Can you use Desktop Virtualization in your organization to improve IT delivery? Desktop Virtualization, as a concept, is straightforward – separate the desktop environment from the physical machine. This gives you benefits in terms of speed of delivery, how you can provide access to mobile and remote workers, how you can ensure security and compliance.
On the other hand – Desktop Virtualization, as a task, is complex, it requires different technologies and practices to traditional desktop deployment. The task is further complicated because Desktop Virtualization, as a term, is applied to a variety of solutions. These include VDI (Virtual Desktop Infrastructure), HVD (Hosted Virtual Desktops), DaaS (Desktops as a Service), the use of Type 1 or Type 2 Hypervisors to create a “corporate sandbox” on an end-user workstation, and finally some new and enhanced desktop management techniques that deliver benefits of “Desktop Virtualization”, but without the data center server resource typically associated with this type of solution.
A number of vendors offer desktop virtualization solutions – how can you compare those offerings and relate them to what you need your desktop delivery strategy to do for your business?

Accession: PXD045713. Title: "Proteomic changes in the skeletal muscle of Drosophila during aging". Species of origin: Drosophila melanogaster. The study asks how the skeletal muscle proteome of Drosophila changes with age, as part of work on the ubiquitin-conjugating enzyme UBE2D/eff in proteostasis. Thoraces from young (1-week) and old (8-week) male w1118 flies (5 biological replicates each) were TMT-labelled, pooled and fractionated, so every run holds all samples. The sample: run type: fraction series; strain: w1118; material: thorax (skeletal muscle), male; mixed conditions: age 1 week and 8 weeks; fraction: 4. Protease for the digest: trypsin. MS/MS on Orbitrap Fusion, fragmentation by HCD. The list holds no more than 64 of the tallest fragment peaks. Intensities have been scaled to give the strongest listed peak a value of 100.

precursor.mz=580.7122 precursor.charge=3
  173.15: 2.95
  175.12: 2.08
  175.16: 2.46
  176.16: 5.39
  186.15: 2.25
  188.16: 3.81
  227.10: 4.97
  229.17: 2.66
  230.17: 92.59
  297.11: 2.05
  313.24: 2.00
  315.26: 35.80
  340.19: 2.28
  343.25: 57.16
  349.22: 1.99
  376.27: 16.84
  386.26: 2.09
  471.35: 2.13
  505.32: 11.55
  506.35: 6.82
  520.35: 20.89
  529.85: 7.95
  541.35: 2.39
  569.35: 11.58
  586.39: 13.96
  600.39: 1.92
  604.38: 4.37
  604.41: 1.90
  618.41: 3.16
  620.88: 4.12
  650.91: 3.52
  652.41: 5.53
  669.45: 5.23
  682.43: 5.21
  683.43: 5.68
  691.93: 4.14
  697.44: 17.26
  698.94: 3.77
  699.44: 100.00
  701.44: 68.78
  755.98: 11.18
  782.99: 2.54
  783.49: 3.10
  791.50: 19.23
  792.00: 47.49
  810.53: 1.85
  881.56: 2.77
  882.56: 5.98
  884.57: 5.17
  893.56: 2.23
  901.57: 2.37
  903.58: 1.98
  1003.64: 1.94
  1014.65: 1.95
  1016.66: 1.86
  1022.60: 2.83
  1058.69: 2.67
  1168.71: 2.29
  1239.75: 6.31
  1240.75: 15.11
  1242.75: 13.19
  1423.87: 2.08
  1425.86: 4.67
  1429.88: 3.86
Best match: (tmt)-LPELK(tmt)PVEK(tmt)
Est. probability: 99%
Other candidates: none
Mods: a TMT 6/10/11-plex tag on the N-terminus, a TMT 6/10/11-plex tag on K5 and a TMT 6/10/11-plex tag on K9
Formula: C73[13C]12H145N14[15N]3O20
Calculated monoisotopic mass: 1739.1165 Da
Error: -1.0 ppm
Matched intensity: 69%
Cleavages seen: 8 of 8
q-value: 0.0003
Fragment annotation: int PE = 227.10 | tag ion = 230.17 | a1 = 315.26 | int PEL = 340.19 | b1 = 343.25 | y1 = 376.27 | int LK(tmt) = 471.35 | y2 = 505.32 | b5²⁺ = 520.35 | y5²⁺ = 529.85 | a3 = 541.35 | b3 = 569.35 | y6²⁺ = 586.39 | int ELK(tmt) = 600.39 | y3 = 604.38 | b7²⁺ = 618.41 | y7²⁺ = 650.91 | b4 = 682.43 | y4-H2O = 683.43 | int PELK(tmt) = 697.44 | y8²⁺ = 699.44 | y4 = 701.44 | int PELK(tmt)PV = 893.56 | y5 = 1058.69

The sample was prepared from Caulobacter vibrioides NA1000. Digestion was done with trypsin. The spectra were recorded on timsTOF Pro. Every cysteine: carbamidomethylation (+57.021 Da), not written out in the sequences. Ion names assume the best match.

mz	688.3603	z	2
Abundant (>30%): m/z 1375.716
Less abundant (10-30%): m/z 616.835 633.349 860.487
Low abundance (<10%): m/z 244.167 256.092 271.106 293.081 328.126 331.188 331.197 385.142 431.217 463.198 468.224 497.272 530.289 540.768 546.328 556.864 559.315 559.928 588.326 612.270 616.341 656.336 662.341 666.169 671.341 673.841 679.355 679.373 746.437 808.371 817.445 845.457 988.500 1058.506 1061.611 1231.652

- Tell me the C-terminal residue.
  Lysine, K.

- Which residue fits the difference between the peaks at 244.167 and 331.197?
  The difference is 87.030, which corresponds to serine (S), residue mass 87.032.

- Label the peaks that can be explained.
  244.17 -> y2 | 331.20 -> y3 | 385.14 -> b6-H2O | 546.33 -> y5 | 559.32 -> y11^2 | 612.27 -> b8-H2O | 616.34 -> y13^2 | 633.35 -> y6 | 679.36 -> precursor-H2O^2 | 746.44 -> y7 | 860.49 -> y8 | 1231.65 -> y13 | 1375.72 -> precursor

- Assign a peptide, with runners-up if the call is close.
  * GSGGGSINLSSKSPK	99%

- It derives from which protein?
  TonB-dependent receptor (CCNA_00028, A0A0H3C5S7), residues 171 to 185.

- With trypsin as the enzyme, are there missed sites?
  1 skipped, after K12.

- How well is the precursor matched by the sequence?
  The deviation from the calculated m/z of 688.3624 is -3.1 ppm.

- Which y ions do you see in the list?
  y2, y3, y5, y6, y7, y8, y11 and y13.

Continue reading Sorting Out “Desktop Virtualization”
The ‘desktop’ is changing. The desktop is becoming a portal for users to access services they choose to complete their tasks, rather than providing a way to be given a fixed range of pre-determined applications. This portal is no-longer accessed from the top of a desk. The re-branded presence of externally hosted services as “cloud computing”, is and will have an impact on how organisations access and use software. Continue reading Application Virtualization or Application Deployment, which one is better? (Part IV)
While server virtualization has largely settled down into a slugfest between VMware (vSphere), Microsoft (Hyper-V) and to a lesser extent Citrix (XenServer), and Red Hat (KVM), the desktop virtualization field remains wide open, and is being targeted by numerous startups with highly creative and appealing solutions. While VMware (View and ThinApp), Microsoft (App-V and MED-V), and Citrix (XenDesktop) certainly represent the large players in the field, startups like Install Free, MokaFive, Virtual Computer, SlickAccess, Unidesk, Kaviza, and Ringcube all bring unique and differentiated solutions to the table. Continue reading Rampant Innovation in Desktop Virtualization